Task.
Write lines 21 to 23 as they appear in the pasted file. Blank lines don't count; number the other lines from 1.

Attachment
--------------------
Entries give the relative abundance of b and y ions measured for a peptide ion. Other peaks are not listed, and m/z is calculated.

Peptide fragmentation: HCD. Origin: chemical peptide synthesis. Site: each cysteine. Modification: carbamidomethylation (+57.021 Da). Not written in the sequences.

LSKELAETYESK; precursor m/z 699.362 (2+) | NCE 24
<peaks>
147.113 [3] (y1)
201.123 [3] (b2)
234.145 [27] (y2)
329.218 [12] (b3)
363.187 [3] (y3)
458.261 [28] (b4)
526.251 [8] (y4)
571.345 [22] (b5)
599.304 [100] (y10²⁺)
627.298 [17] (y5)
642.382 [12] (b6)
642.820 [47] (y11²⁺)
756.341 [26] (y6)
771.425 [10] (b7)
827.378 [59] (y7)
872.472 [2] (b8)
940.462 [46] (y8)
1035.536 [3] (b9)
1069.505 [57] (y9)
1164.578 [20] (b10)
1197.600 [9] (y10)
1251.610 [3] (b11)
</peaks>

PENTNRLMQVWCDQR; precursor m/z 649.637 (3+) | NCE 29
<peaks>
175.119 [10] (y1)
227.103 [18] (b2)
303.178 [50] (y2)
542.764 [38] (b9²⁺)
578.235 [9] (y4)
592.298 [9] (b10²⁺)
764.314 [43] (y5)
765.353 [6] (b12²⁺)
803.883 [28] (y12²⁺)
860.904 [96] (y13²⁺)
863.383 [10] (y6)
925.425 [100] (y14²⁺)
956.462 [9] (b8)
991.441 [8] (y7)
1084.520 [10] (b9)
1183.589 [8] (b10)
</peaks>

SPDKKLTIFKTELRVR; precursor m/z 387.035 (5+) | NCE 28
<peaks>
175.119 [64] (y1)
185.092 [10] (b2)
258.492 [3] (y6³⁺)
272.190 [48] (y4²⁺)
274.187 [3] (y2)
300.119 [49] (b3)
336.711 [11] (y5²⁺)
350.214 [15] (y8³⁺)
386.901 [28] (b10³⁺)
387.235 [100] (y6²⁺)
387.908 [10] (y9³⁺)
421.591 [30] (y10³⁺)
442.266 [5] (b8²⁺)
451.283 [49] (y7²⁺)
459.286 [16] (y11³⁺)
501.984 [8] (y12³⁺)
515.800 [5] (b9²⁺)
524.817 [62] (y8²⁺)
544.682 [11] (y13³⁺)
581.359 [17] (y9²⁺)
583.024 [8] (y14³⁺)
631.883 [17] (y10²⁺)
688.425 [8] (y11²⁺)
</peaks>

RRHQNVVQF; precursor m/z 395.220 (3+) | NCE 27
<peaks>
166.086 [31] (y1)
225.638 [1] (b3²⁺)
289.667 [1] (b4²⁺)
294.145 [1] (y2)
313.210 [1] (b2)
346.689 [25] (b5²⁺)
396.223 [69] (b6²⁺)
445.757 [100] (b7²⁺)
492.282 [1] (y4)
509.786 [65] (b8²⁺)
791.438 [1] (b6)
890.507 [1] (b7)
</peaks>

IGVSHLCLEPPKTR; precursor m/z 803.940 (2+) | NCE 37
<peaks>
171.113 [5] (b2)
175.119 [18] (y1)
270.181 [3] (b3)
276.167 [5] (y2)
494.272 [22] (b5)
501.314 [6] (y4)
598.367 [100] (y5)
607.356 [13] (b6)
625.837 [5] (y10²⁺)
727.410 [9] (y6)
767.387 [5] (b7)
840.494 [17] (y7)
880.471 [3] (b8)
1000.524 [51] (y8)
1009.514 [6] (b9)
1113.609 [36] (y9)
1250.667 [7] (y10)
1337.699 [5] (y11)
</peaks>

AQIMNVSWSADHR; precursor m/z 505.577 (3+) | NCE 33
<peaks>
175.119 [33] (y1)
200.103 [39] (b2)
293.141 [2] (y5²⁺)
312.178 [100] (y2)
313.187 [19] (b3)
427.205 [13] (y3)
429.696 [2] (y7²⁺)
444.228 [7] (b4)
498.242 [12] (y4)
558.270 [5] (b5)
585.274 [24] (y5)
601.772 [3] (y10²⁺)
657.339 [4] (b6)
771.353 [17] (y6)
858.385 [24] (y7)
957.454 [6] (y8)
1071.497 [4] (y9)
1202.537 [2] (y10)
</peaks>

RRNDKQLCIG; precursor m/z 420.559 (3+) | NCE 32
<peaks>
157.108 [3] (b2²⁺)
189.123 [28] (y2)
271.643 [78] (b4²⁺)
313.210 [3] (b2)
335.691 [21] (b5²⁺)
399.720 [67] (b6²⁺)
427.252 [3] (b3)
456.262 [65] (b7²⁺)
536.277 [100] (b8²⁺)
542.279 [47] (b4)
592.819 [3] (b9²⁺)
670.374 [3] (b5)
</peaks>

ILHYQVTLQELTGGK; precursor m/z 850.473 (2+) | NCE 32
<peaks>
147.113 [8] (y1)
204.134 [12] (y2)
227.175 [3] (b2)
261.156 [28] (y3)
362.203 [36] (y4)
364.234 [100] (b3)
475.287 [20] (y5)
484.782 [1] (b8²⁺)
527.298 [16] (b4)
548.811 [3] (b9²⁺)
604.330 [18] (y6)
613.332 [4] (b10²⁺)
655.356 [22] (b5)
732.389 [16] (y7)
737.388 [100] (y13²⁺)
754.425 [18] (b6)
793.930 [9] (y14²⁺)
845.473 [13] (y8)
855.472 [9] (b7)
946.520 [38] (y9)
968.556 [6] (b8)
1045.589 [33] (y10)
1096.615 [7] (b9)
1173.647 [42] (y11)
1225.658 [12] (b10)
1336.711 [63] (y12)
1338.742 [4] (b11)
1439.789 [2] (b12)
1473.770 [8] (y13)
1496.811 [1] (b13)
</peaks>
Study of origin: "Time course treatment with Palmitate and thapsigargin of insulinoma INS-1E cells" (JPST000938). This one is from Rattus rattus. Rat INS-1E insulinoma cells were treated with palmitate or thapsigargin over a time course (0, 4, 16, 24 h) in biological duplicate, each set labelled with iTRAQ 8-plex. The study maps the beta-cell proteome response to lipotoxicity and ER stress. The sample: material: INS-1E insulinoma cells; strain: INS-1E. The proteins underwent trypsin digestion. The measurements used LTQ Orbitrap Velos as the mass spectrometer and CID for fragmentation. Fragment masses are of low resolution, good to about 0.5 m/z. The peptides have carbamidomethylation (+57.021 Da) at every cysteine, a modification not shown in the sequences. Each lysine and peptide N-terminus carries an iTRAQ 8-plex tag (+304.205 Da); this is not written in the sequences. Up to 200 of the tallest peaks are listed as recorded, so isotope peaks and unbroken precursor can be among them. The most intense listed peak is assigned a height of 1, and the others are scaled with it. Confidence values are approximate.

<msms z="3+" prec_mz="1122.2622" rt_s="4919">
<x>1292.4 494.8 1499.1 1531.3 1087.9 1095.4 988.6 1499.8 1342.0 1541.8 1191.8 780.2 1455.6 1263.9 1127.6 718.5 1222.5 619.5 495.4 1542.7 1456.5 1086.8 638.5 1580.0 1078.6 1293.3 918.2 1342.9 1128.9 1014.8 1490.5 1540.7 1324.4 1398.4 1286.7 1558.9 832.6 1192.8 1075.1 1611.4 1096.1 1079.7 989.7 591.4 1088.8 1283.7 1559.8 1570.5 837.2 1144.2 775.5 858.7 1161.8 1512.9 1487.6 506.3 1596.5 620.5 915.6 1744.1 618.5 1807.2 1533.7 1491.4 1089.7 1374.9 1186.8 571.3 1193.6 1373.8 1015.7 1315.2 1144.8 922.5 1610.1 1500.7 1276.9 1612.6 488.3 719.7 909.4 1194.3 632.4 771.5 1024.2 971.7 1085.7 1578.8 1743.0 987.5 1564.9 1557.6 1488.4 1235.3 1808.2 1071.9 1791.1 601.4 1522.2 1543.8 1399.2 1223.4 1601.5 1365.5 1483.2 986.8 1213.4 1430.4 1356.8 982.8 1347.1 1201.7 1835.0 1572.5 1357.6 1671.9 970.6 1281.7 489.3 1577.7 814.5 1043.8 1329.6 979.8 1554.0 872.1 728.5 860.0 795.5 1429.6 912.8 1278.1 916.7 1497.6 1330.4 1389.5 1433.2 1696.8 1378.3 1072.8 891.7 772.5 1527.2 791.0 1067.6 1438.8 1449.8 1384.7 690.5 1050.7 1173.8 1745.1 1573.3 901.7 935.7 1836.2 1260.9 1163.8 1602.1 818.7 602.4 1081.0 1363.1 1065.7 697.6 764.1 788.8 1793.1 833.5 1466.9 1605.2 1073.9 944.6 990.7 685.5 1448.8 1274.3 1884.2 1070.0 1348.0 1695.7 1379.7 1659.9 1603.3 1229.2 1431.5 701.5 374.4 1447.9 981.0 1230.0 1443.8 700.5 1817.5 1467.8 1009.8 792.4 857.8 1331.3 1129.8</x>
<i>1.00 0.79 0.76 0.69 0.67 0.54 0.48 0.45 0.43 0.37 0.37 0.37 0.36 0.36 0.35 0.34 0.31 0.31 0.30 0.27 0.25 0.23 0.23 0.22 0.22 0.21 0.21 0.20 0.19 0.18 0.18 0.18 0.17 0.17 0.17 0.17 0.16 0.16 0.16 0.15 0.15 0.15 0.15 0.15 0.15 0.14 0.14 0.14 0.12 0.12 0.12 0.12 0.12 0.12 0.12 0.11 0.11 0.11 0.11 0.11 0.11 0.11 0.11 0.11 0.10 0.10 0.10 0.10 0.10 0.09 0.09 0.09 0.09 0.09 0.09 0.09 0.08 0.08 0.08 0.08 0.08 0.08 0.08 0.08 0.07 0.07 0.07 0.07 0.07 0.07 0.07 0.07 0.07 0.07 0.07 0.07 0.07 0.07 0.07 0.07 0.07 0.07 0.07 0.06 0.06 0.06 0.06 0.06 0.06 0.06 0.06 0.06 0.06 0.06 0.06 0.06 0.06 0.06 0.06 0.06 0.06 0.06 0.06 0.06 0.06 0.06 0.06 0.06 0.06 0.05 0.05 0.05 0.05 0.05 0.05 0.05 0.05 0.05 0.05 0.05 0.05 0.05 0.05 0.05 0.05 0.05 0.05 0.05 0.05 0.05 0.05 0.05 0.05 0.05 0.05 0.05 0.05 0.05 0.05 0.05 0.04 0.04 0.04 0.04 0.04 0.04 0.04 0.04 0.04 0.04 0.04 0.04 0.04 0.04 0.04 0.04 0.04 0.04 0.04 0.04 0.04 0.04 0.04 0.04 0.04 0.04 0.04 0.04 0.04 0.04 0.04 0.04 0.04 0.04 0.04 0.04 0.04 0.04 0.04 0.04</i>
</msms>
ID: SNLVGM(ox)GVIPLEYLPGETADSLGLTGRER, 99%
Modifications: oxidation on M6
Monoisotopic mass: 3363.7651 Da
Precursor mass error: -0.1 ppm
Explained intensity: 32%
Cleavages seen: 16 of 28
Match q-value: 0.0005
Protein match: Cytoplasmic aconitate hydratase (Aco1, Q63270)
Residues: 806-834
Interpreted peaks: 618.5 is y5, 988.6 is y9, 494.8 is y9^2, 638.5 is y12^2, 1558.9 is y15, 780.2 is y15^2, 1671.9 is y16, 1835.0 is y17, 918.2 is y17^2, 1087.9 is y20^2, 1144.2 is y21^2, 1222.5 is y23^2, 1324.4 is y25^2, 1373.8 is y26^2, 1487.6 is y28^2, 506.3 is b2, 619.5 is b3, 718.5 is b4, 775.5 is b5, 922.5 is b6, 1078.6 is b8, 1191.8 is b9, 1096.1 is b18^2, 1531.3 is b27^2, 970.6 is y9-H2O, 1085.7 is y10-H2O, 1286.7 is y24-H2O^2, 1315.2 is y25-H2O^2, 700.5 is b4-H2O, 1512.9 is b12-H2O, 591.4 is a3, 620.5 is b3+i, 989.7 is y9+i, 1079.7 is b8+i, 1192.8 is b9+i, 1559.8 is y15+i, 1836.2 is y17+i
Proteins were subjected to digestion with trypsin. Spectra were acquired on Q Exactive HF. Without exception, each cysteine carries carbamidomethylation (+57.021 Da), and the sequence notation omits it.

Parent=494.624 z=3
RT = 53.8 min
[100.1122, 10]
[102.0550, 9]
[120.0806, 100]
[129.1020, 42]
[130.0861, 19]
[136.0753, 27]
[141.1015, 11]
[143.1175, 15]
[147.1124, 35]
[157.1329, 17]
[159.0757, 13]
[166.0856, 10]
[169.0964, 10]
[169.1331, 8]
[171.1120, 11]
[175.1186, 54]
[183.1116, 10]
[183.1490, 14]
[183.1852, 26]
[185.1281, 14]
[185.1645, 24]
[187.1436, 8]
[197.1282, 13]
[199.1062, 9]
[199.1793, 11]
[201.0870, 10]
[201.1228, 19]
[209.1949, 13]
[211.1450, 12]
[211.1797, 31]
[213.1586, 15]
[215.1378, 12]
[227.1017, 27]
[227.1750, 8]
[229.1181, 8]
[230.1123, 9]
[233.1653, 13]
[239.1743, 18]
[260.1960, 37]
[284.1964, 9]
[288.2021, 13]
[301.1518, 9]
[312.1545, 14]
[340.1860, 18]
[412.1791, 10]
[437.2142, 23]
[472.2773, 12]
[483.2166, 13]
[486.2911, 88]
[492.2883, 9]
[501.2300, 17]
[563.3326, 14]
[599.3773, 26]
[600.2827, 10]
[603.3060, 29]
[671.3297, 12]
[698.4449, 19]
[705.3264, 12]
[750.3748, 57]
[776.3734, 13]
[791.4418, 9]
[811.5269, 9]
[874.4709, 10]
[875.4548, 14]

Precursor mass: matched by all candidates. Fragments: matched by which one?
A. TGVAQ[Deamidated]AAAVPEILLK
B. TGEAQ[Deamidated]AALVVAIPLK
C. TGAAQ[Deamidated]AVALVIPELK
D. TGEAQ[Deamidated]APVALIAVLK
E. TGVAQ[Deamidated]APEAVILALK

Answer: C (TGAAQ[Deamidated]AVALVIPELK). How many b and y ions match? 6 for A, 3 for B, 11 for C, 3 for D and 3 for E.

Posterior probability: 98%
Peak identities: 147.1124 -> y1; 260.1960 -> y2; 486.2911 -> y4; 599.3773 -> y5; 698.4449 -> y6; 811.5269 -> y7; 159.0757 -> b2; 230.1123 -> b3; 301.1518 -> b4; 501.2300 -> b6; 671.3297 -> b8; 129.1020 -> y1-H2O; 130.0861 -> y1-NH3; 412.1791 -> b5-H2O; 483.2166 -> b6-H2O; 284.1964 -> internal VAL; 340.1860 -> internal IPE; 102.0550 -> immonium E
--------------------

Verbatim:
940.462 [46] (y8)
1035.536 [3] (b9)
1069.505 [57] (y9)